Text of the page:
Difference between revisions of "2017 AMC 8 Problems/Problem 9"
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− | The 6 green marbles | + | The <math>6</math> green marbles and yellow marbles form <math>1 - \frac{1}{3} - \frac{1}{4} = \frac{5}{12}</math> of the total marbles. Now suppose the total number of marbles is <math>x</math>. We know the number of yellow marbles is <math>\frac{5}{12}x - 6</math> and a positive integer. Therefore, <math>12</math> must divide <math>x</math>. Trying the smallest multiples of <math>12</math> for <math>x</math>, we see that when <math>x = 12</math>, we get there are <math>-1</math> yellow marbles, which is impossible. However when <math>x = 24</math>, there are <math>\frac{5}{12} \cdot 24 - 6 = \textbf{(D) } 4</math> yellow marbles, which must be the smallest possible. |
==See Also== | ==See Also== |
Revision as of 16:10, 22 November 2017
Problem 9
All of Marcy's marbles are blue, red, green, or yellow. One third of her marbles are blue, one fourth of them are red, and six of them are green. What is the smallest number of yellow marbles that Marcy could have?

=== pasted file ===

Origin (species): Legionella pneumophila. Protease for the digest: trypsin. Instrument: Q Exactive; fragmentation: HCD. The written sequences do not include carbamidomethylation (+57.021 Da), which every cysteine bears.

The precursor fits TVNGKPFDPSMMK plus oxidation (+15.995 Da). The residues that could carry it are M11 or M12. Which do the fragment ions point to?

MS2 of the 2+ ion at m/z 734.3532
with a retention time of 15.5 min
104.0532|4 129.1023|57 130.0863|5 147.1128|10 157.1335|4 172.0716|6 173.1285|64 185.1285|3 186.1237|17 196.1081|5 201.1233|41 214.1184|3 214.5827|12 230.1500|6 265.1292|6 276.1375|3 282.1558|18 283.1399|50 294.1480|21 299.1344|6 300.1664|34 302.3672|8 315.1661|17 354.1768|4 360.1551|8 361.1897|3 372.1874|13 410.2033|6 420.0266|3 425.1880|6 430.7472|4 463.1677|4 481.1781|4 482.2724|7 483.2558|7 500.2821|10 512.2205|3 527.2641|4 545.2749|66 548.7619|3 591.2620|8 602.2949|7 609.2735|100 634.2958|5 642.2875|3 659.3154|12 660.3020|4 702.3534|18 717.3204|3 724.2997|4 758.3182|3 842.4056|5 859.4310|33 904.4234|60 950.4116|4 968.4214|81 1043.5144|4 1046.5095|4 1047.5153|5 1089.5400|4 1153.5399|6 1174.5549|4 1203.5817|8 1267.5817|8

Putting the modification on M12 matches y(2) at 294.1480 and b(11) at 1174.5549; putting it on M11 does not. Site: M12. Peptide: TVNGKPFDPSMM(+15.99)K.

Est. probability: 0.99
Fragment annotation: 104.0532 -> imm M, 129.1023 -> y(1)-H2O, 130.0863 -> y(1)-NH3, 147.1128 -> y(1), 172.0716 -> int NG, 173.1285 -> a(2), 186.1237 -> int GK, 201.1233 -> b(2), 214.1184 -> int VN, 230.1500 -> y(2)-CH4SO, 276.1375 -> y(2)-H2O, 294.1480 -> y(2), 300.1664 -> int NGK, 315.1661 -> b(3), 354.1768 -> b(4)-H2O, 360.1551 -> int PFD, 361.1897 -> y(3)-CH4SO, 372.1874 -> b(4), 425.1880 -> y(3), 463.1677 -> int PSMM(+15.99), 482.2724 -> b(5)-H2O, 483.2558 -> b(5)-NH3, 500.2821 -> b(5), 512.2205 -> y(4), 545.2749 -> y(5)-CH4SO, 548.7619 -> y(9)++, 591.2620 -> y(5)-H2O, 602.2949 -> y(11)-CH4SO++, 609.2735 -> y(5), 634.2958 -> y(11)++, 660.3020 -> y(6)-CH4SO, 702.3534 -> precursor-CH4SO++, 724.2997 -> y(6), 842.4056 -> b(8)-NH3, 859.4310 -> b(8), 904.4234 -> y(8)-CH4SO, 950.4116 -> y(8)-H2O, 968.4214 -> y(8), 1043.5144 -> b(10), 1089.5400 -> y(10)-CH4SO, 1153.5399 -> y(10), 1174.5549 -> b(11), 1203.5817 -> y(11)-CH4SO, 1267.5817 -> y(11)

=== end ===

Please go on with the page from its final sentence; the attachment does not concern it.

Solution
The green marbles and yellow marbles form of the total marbles. Now suppose the total number of marbles is . We know the number of yellow marbles is and a positive integer. Therefore, must divide . Trying the smallest multiples of for , we see that when , we get there are yellow marbles, which is impossible. However when , there are yellow marbles, which must be the smallest possible.
See Also
2017 AMC 8 (Problems • Answer Key • Resources) | ||
Preceded by Problem 8 |
Followed by Problem 10 | |
1 • 2 • 3 • 4 • 5 • 6 • 7 • 8 • 9 • 10 • 11 • 12 • 13 • 14 • 15 • 16 • 17 • 18 • 19 • 20 • 21 • 22 • 23 • 24 • 25 | ||
All AJHSME/AMC 8 Problems and Solutions |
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